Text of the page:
Pim van Vliet 20:33
One nice, the diversification, so when once you buy one stock, or two or three is really starts to help. So and then usually you don't need 1000s, but you get the quick wins first, to every stock, you adds, its first step goes quickest. The second is stop losses. Academically, there has been this has been investigated and why it works. And one of the things is that you're then long momentum, so you sell your losers, you profit from the reaction due to interaction momentum words. So a stop loss rule is really something for a layman, with a broker accounts to get exposure to momentum, which is a proven academic factor, which gives you higher return. So that's how you can improve terminal wealth. So that's, that's how I look at these two examples,

Andrew Stotz 21:25
which would also allow you to have a smaller portfolio size, as opposed to having to get diversification to 50 stocks, you could go down to maybe 10, or 15. What is your thought on that?

Pim van Vliet 21:40
If you do it smartly. So you suppose you have 10 sectors you pick from each sector? We present the starting point, yeah, then, then you can do it smartly. With the tools you have, of course, if there's no ETFs, if there's no funds available, this is a way to do it. And it's like the 8020 rule. So if you do it like this, you know, you have 20 stocks from 10 sectors, then you basically get to 89% of the diversification potential, you might achieve so good enough,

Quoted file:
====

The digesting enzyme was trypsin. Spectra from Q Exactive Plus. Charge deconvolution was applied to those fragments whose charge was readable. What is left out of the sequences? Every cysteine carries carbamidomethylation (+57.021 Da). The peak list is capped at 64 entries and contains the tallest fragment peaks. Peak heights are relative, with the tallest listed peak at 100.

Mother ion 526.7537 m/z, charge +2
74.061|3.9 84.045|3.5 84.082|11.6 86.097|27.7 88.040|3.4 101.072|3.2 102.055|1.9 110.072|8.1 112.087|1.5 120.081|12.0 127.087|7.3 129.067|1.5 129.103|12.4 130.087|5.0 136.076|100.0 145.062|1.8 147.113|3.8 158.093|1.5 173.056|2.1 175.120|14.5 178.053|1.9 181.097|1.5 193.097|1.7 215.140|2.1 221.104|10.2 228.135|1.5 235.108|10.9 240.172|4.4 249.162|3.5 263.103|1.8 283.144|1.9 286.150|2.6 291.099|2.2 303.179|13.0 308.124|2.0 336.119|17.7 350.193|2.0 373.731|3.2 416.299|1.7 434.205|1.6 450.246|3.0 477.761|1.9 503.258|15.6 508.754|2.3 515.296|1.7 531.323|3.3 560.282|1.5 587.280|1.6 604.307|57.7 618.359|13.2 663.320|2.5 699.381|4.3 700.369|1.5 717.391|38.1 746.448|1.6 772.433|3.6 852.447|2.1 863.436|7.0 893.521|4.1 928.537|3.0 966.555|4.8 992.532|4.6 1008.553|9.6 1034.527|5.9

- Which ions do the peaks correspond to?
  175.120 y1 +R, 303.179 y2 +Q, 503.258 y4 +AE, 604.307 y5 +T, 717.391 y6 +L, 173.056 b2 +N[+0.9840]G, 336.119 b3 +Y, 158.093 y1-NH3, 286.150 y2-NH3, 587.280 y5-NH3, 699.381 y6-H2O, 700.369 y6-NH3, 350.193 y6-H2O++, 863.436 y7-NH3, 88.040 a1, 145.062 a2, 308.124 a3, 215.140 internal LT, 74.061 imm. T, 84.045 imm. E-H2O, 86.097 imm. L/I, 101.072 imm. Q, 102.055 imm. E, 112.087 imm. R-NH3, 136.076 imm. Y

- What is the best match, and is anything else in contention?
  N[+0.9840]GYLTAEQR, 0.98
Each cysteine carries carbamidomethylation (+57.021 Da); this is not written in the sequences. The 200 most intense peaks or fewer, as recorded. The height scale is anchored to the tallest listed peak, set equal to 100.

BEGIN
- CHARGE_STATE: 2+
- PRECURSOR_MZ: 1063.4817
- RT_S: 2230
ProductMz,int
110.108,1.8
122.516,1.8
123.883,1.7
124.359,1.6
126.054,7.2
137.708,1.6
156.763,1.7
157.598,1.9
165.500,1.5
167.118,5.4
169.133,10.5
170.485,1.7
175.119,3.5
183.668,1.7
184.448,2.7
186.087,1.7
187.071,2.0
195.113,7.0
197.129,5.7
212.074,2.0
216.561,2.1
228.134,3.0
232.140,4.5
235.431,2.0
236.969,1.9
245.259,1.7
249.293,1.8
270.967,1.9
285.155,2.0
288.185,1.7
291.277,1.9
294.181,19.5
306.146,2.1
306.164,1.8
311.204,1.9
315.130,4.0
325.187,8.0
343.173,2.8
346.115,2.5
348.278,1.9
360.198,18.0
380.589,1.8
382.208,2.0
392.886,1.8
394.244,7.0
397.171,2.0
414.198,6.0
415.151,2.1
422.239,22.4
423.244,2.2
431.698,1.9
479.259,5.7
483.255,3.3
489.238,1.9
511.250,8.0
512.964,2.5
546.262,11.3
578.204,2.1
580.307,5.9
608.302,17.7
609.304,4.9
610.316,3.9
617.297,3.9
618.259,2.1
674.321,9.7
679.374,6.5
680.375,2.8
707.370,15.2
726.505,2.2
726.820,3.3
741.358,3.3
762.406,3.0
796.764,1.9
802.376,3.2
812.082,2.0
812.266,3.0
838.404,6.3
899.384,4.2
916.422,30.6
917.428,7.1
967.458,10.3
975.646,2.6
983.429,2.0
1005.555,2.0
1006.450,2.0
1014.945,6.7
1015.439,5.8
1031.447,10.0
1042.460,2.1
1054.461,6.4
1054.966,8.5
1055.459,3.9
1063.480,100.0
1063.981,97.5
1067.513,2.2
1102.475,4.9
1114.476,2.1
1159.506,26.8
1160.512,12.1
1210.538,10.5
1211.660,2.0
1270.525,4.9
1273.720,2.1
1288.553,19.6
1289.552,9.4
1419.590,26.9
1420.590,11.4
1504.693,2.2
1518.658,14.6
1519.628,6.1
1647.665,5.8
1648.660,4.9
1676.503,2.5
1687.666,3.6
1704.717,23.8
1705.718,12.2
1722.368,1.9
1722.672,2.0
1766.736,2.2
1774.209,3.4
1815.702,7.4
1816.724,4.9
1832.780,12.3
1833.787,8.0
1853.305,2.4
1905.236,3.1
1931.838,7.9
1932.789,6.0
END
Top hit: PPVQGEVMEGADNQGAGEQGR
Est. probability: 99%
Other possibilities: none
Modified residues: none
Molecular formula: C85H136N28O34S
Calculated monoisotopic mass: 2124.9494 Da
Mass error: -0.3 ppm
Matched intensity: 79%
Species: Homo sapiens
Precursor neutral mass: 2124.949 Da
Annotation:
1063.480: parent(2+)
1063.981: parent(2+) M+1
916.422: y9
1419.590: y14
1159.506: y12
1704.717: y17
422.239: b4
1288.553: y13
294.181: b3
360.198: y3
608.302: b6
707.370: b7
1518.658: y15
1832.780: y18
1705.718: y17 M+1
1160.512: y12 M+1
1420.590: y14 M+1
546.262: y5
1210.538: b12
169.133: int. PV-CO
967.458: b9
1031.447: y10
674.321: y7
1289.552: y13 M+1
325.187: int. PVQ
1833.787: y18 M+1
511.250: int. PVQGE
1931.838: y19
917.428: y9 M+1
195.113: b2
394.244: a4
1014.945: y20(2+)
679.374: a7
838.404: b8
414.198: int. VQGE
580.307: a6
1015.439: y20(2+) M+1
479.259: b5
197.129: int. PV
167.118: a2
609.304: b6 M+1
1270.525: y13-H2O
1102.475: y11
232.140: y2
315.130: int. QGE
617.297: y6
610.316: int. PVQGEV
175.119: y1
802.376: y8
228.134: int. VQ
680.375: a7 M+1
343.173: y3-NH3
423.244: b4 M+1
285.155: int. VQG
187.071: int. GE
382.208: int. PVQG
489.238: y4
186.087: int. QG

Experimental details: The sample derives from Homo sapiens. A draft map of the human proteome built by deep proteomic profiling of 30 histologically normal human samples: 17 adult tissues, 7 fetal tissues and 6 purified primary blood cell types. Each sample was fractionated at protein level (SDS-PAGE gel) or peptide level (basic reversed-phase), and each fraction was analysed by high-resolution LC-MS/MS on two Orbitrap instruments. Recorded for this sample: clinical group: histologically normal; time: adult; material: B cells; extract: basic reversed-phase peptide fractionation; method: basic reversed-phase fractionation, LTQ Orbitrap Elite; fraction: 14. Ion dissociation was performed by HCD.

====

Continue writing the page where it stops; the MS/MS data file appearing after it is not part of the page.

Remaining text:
Andrew Stotz 22:10
which works well in the US market. But in the Philippines, where there's only one there's only 40 list, you know, large and liquid stocks, it raises so many other you know, so I ended up doing it randomly. But I think if we have the potential to do that random selection within sectors, it seems like that's the optimum way.

Pim van Vliet 22:28
And then some Philippine stocks might have more international exposure, you know, and then you pick them.

Andrew Stotz 22:35
Well, it's, um, I'm fascinated to learn what you're doing. And it sounds interesting, and you've answered some questions that I've been taking some notes on. So now it's time to share your worst investment ever. And since no one goes into their worst investment thinking and will be tell us a bit about the circumstances leading up to and then tell us your story.

Pim van Vliet 22:53